Jini Kim Watson is Associate Professor of English and Comparative Literature at New York University. Jini received her B.A. (Honors) from the University of Queensland, a bachelor’s degree in architecture from the University of Melbourne, and her Ph.D. in Literature from Duke University in 2006. Her research focuses on the literature and culture of the Asia-Pacific, comparative modernities, theories of architecture and urbanism, and questions of political modernity. She is the author of The New Asian City: Three-dimensional Fictions of Space and Urban Form (Minnesota, 2011) and has published on postcolonial space and literature in Postcolonial Studies, Contemporary Literature and Positions: East Asia Cultures Critique.
Visualizing the “Korean Landscape”: Native Types and Famous Places in the Tourist Imaginary
Hyung Il Pai, UC Santa Barbara
Visages of decaying ruins have captured the imagination of explorers, artists, scholars, photographers, and tourists for more than two centuries. This study introduces the earliest photographic images of Korea's monuments captured by diplomats, globe-trotters, and commercial photographers which were widely circulated in travelogues, colonial government reports, photo albums, postcards, and travel guides for more than a century. Regardless of the print medium, their aesthetic and cultural biases resulted in the promotion of the most “picturesque” monuments such as royal tombs, Buddhist art, palaces, fortresses, and temples targeting the “tourist gaze.” By analyzing a select number of the most widely circulated stock images of architectural landscapes which have served as the “scenic” backdrop for framing deposed Yi royal family members, visiting dignitaries, peasants, courtesans, children, and tourists, the paper will reveal how such highly exoticized, romanticized, and “time-less” visions of the conquered “Other” have continued to impact the tourist itinerary of famous places today. The goal of this paper is to demonstrate how images of royals, beauties, and celebrities posed amongst ruins of vanquished long lost civilizations have served not only as tools of political legitimization, propaganda, assimilation, and civilizing mission but also marketing strategies to advertise the latest must-see imperial destinations to a world audience.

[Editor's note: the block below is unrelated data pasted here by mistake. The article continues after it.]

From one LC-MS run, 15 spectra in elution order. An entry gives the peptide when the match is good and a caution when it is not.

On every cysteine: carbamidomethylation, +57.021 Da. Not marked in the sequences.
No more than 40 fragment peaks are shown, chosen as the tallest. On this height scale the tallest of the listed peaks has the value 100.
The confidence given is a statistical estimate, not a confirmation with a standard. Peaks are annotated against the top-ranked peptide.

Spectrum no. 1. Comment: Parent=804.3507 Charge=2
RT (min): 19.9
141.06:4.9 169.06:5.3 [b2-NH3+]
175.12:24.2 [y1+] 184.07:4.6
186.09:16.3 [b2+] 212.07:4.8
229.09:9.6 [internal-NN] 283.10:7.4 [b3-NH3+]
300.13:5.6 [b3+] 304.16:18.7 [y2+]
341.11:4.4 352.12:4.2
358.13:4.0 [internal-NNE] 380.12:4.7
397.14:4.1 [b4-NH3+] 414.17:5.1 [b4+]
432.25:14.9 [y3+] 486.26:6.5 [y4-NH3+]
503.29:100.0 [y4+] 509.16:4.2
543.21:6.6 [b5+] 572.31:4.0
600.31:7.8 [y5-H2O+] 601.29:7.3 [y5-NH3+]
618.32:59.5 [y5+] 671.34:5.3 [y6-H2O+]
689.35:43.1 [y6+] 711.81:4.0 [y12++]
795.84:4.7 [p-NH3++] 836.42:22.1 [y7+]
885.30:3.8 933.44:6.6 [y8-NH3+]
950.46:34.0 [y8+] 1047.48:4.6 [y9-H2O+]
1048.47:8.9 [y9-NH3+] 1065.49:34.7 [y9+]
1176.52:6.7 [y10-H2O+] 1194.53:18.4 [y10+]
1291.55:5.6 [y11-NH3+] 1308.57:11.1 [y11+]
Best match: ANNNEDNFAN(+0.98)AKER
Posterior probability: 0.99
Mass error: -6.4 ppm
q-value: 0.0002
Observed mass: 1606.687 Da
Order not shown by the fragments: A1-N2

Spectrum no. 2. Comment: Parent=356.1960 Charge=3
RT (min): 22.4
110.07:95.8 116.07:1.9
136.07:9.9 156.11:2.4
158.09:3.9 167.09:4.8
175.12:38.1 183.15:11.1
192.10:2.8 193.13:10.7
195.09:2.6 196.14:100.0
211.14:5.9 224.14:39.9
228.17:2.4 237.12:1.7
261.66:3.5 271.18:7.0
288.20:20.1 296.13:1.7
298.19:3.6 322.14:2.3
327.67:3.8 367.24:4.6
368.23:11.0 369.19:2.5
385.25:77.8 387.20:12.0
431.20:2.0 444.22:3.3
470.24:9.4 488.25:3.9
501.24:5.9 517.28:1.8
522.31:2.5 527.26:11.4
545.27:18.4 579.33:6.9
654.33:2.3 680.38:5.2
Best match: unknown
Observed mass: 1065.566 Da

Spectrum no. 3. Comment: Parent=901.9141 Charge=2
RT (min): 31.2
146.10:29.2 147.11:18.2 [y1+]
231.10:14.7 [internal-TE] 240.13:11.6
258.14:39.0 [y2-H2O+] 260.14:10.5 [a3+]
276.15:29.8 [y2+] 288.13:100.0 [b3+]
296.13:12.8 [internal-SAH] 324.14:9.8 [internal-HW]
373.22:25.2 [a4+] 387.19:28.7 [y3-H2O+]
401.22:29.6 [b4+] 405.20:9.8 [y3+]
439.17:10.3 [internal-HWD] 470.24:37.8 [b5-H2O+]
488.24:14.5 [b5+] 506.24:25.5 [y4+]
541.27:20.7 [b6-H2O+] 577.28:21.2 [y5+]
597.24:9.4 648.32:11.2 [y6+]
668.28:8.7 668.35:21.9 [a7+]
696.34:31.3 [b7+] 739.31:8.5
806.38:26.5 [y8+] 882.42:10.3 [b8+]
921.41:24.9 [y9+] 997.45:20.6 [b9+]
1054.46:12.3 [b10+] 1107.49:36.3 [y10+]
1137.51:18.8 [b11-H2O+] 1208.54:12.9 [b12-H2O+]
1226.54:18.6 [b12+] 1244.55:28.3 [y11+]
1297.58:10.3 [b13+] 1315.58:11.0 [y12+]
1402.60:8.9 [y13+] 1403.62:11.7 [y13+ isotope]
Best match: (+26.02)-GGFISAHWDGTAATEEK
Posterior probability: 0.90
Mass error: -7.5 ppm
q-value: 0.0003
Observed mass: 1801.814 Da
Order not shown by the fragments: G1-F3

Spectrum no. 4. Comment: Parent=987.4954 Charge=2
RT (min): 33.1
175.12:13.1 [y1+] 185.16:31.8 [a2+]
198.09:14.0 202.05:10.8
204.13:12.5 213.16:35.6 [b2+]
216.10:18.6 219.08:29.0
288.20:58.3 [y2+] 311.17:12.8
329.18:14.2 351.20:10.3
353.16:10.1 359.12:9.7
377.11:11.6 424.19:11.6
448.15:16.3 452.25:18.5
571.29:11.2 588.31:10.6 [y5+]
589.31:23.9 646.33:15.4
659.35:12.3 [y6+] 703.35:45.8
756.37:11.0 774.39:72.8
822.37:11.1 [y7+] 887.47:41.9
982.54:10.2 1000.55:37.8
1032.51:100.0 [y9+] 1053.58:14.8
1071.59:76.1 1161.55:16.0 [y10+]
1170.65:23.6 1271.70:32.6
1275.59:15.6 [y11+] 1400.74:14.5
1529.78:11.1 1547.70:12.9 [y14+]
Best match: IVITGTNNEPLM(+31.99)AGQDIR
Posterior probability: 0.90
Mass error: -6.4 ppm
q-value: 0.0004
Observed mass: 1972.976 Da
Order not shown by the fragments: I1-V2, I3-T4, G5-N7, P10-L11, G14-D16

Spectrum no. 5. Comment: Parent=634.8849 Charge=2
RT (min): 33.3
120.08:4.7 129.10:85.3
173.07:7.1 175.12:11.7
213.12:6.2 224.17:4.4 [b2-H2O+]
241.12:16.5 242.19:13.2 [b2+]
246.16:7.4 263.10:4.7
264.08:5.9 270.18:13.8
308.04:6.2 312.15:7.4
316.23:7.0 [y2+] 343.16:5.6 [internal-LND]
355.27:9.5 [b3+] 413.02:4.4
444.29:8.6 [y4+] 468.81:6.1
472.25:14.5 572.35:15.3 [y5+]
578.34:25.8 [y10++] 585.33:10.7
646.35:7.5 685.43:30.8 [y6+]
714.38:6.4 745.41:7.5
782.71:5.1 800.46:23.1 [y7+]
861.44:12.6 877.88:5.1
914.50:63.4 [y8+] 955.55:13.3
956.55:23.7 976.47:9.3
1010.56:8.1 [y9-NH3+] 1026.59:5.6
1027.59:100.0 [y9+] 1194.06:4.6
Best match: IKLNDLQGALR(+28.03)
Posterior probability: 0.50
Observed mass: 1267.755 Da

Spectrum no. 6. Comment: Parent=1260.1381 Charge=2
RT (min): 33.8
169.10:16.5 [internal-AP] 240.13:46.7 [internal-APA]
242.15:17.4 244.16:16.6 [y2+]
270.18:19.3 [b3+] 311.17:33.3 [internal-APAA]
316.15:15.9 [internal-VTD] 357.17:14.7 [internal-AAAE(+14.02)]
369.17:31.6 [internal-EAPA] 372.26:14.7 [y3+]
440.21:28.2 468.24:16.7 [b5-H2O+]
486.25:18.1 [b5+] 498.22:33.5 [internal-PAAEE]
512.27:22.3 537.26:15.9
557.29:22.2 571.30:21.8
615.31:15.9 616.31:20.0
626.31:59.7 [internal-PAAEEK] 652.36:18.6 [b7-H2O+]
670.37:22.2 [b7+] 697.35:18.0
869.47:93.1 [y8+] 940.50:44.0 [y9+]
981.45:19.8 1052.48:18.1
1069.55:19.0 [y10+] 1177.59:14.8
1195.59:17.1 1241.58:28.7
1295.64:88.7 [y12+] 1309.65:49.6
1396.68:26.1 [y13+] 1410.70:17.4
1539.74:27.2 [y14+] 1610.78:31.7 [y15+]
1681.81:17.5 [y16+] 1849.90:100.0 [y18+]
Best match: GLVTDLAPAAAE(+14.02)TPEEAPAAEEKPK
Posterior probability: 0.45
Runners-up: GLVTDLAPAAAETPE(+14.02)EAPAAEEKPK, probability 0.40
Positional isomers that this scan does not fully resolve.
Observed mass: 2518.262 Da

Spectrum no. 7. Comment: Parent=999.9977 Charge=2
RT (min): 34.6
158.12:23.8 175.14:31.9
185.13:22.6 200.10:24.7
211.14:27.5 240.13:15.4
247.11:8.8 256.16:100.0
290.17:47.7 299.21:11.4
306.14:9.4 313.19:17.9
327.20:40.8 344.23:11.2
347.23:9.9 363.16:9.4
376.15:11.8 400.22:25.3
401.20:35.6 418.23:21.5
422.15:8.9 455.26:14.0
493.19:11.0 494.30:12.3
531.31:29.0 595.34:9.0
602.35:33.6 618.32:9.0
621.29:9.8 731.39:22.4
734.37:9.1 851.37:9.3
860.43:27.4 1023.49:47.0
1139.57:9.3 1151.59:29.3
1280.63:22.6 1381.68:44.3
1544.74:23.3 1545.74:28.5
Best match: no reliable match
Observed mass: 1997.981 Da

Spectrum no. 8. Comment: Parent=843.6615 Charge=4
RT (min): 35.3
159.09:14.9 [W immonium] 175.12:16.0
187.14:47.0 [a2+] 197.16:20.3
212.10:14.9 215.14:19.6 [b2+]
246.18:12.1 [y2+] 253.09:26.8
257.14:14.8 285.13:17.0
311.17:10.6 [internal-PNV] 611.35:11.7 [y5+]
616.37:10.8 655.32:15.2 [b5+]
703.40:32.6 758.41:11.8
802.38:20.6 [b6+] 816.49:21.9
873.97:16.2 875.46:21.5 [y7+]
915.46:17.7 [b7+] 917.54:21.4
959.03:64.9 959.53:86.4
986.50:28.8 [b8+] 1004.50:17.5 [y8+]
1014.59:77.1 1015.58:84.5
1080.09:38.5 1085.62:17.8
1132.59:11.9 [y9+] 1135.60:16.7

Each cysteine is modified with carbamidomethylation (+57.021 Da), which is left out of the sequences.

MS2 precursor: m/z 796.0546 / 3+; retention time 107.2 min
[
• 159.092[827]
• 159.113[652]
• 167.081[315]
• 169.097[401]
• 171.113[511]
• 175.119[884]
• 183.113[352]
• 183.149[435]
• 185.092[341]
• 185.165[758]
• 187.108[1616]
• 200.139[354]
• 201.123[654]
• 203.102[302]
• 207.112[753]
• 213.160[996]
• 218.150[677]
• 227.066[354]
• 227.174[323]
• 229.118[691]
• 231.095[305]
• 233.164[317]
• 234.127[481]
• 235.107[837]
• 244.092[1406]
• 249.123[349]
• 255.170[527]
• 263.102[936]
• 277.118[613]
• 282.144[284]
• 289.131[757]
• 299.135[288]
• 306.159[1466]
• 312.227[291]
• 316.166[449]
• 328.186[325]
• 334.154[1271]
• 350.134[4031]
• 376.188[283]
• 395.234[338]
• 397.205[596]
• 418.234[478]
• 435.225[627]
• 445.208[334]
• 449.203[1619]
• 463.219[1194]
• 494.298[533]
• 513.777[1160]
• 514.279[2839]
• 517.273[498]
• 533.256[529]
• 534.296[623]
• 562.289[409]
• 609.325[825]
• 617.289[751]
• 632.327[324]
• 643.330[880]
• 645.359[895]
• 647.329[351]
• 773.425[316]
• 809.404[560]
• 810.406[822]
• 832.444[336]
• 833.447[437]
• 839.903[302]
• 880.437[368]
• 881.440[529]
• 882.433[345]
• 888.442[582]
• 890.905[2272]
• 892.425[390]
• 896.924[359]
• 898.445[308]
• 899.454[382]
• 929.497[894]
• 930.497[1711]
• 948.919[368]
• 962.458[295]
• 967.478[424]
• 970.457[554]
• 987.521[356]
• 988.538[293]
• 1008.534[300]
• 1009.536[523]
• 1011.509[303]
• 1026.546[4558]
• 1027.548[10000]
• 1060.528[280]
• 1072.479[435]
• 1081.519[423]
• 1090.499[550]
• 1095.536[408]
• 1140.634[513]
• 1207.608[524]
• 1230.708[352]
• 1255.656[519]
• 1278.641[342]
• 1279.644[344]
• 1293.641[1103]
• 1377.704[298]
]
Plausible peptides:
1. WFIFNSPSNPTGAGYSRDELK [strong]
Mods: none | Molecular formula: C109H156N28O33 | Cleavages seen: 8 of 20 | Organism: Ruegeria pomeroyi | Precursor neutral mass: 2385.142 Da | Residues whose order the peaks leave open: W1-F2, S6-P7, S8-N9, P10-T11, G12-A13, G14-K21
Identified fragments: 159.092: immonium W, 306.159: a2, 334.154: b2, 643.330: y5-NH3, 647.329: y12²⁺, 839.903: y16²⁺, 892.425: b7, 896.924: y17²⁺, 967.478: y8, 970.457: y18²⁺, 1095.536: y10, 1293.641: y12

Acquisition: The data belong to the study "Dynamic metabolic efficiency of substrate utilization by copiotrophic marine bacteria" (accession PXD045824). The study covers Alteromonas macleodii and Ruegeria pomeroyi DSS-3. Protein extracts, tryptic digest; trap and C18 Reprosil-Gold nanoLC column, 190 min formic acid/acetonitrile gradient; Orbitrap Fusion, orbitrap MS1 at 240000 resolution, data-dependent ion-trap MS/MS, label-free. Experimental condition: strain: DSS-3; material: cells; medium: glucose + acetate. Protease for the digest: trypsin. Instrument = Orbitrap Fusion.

Travel abroad, cosmopolitanism, and kohyang (hometown) in colonial Korea: Yi Kwangsu and his Alterities
Ellie Choi, Cornell University
Travel opens up space to things forgotten and unseen. Indeed, travel takes us not only to Other spaces (Foucault), but also brings forth stories (de Certeau), whether they be fast disappearing histories, or disenfranchised voices. Travel thus was especially important for the colonized during a particular moment in the history of the non-West. For colonial Korea (1910-45), the imposition of this thing called modernity or Westernization was experienced as a complete transformation of both lived experiences and landscape cast unto the uneven expanses of empire.